Minding Frankie, Tara Road, Evening Class, Circle of Friends and many, many more…
Ten Terrifying Questions
1. To begin with why don’t you tell us a little bit about yourself – where were you born? Raised? Schooled?
I was born in Dublin in 1940 the eldest child of a happy couple who told me I was the best girl in the world. My father was a lawyer, my mother had been a nurse but in those days women didn’t work after marriage. I had two sisters and a brother, went to school at The Holy Child Convent, and then to University at University College Dublin.
Life was safe and happy and we lived such a peaceful contented life that no one would believe it if I wrote about it. So no autobiography!
2. What did you want to be when you were twelve, eighteen and thirty? And why?
When I was twelve I wanted to be a Saint. The first Saint Maeve. I was absolutely sure that I would too. When I was eighteen I wanted to be a judge, not an ordinary lawyer but a judge. I was certain it was possible, but fortunately I realised that I would have been hopeless at any kind of law and changed to studying History to become a teacher.
When I was thirty I would like to have been a wife. I saw a lot of my friends with happy marriages and wondered should I have travelled less and concentrated more on finding a husband. By great luck and good fortune I found one not long after, and he is the love of my life.
3. What strongly held belief did you have at eighteen that you do not have now?
When I was eighteen I believed strongly that everyone was looking at you, and either criticising you or praising you. Later I discovered that nobody is really interested at all in what you are doing. It was a huge liberation.
4. What were three works of art – book or painting or piece of music, etc – you can now say, had a great effect on you and influenced your own development as a writer?
In the 1960s there was a great re-discovery of old Irish music and I was very moved by these ancient melodies, laments and songs which made me proud of being Irish and made me want to celebrate my own heritage. I loved the stories of Charles Dickens and the way he could bring you into the lives of so many people. I liked Great Expectations more than any other.
I liked the poetry of WB Yeats, it was simple to read and it flowed gently along but the more you thought about it the more you found in it.
I had written short stories already but always felt a little disappointed when I came to the end, I felt I wanted to follow the characters and know what happened to them next! This meant a novel, I found it hard to keep at it but eventually it was finished. Then everyone loved it and I was as pleased as anything and started the next one!
6. Please tell us about your latest novel…
The latest novel Minding Frankie is about a baby girl called Frankie whose mother dies in childbirth and whose father seems, to say the least, unreliable; he is a loser and an alcoholic called Noel. But Noel awed by the possibility of being a parent and therefore someone who might be admired and respected resolves to pull his life together. The social worker on the case doesn’t believe he will go the distance and she wants to take Frankie away and put the child in care. The story is about how the people on his street bond together to help Noel keep his baby. (Click here to read an extract.)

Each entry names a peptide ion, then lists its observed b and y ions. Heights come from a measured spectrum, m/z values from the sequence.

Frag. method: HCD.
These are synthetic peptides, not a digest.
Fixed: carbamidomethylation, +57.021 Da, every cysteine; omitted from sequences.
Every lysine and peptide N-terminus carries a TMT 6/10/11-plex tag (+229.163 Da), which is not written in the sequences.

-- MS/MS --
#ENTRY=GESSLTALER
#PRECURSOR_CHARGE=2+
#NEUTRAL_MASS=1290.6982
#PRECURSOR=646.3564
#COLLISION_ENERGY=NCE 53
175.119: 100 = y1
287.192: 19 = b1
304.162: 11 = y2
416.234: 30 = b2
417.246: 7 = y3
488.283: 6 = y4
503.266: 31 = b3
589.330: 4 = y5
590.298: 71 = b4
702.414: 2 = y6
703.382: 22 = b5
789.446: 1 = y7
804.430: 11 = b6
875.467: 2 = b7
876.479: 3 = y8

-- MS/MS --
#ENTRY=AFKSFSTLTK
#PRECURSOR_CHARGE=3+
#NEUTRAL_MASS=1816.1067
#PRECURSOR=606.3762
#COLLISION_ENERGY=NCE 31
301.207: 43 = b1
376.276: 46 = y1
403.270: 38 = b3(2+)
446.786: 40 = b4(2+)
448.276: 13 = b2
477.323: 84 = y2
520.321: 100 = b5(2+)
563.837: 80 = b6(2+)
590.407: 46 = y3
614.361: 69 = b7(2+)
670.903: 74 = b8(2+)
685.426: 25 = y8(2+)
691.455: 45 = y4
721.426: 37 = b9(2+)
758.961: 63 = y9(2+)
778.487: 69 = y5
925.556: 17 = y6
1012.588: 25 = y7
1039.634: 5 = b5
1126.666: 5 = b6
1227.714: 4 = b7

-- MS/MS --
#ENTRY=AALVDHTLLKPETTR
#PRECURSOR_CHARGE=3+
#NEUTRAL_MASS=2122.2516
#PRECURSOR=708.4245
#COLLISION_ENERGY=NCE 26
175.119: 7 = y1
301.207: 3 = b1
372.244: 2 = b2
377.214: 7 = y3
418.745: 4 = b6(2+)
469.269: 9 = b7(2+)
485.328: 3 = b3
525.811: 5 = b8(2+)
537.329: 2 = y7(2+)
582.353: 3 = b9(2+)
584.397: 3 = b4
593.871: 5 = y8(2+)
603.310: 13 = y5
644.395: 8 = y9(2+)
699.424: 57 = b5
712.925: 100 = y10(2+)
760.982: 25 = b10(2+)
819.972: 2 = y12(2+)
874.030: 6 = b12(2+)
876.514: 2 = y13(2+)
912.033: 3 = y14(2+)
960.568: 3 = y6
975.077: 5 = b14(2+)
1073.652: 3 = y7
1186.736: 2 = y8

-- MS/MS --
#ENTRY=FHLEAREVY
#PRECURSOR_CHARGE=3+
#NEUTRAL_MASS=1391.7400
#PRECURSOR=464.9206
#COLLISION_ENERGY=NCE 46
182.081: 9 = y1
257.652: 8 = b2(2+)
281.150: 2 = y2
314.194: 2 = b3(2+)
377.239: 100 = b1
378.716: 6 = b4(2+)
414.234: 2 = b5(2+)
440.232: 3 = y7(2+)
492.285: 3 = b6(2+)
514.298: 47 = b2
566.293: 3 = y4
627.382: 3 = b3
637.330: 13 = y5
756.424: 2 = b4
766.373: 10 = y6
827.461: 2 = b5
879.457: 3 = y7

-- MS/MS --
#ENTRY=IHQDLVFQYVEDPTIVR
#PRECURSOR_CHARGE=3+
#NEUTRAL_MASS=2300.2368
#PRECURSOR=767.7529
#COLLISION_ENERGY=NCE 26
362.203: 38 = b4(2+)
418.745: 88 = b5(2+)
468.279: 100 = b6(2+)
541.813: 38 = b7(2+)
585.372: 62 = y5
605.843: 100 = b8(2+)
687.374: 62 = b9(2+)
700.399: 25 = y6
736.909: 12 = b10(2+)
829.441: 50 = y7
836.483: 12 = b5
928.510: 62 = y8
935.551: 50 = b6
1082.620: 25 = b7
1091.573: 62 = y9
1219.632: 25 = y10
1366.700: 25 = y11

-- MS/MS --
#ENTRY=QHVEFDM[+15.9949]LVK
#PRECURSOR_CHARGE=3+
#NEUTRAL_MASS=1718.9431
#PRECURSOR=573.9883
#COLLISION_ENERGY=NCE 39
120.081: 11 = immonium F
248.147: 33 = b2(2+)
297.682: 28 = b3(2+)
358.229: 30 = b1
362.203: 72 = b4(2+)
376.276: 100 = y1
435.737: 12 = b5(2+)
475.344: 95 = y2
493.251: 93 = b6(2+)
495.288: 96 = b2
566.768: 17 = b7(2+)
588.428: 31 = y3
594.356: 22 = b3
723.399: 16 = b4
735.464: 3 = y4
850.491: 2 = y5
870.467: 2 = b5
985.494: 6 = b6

7. What do you hope people take away with them after reading your work?
I hope that people will take away from my books the belief that none of us live ordinary lives. We are all the heroes and heroines of our own dramas. They are not makeover books. Nobody necessarily becomes slimmer, richer or married by the end of the story. We have all met slim, rich, married people who live nightmarishly unhappy lives. Instead they become more confident and take control of their own lives. This gives us all hope. (BBGuru: Love this answer.)
8. Whom do you most admire in the realm of writing and why?
I admire the writers William Trevor and Thomas Keneally. William Trevor because he is meticulous and exact, describing the lives of both the very rich and the very poor and gets right into the hearts and minds of both. Tom Keneally because he never writes the same formula, he goes for a different world every time and succeeds.
My goals are to keep going and to be more disciplined about getting upstairs to work immediately after breakfast rather than lingering and talking and reading the newspapers! My head is full of ideas, I’d love to write a few more of these down as stories.
10. What advice do you give aspiring writers?
Believe in yourself. Take your work seriously but never take yourself seriously, that way you can become pompous. Try to enjoy it and not worry. It’s a lovely world to be in. You’re welcome to come and join it.
Maeve Binchy, thank you for playing.
Filed under: Author Interview, Book Trailer, Contemporary Women's Fiction, Writing Style, Writing tips Tagged: | Circle of Friends, Evening Class, Maeve Binchy, Minding Frankie, Tara Road, Ten Terrifying Questions, Thomas Keneally, William Trevor